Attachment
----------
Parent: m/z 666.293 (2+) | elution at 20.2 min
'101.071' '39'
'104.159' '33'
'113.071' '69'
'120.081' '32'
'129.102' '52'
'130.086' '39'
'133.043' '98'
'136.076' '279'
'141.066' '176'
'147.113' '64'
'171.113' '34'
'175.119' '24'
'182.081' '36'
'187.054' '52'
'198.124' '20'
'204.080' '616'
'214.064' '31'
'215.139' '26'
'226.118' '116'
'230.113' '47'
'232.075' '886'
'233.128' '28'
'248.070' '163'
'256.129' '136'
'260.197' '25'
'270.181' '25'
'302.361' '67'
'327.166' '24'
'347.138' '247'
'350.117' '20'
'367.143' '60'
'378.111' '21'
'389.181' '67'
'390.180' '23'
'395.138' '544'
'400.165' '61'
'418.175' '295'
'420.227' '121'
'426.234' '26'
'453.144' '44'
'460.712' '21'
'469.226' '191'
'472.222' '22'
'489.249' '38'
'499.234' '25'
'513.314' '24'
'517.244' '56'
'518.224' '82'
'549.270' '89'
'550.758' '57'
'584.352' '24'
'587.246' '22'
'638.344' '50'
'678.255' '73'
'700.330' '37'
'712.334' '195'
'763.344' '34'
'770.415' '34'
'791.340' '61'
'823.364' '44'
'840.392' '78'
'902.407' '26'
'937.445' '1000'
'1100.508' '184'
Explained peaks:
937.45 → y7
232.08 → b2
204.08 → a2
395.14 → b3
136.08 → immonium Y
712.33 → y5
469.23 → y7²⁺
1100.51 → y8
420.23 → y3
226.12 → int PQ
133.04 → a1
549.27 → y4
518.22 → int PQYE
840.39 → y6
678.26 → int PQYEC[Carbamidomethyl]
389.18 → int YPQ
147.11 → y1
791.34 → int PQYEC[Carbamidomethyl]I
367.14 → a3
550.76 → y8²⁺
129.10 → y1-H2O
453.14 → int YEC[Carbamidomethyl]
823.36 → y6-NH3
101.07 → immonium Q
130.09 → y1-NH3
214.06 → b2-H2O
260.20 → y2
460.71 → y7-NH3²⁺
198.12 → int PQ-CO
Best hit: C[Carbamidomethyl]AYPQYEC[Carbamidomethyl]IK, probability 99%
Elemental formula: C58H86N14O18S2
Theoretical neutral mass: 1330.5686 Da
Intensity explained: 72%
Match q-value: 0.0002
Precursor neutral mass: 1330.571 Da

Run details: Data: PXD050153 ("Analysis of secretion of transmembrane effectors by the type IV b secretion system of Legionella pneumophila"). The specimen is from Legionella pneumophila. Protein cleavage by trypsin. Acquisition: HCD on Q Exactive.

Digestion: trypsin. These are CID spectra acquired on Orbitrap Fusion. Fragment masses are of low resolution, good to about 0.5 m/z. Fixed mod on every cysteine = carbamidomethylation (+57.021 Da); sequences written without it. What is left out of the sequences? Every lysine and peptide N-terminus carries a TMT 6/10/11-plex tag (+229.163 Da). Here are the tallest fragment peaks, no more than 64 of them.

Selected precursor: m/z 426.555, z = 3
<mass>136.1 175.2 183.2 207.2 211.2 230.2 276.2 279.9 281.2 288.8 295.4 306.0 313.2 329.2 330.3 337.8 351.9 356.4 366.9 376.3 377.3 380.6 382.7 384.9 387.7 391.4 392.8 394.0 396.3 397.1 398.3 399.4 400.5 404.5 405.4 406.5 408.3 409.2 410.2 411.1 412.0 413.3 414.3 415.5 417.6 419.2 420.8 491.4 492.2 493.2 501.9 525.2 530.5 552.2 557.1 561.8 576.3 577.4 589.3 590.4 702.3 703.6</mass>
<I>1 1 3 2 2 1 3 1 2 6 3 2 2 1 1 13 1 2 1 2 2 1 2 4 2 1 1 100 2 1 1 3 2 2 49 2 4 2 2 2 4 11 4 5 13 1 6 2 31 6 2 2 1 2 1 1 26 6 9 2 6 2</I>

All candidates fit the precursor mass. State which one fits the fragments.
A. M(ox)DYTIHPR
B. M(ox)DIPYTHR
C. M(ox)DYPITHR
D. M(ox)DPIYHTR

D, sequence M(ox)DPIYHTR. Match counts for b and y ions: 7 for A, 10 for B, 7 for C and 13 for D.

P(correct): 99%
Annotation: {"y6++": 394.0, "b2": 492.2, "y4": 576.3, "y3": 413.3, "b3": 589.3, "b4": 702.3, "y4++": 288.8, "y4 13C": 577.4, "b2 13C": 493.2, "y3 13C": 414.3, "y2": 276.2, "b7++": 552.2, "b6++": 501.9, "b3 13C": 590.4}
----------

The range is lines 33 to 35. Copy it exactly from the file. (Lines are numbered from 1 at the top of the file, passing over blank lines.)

'378.111' '21'
'389.181' '67'
'390.180' '23'